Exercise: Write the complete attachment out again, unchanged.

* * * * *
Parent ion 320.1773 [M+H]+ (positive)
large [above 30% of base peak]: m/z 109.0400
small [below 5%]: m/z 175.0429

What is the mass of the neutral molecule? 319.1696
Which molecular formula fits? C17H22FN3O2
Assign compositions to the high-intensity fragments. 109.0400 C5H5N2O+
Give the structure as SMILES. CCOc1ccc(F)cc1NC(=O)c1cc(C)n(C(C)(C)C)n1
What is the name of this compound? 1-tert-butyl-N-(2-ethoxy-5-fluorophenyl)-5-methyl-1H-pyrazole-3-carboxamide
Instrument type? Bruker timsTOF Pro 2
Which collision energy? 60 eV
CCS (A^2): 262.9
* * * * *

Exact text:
Parent ion 320.1773 [M+H]+ (positive)
large [above 30% of base peak]: m/z 109.0400
small [below 5%]: m/z 175.0429

What is the mass of the neutral molecule? 319.1696
Which molecular formula fits? C17H22FN3O2
Assign compositions to the high-intensity fragments. 109.0400 C5H5N2O+
Give the structure as SMILES. CCOc1ccc(F)cc1NC(=O)c1cc(C)n(C(C)(C)C)n1
What is the name of this compound? 1-tert-butyl-N-(2-ethoxy-5-fluorophenyl)-5-methyl-1H-pyrazole-3-carboxamide
Instrument type? Bruker timsTOF Pro 2
Which collision energy? 60 eV
CCS (A^2): 262.9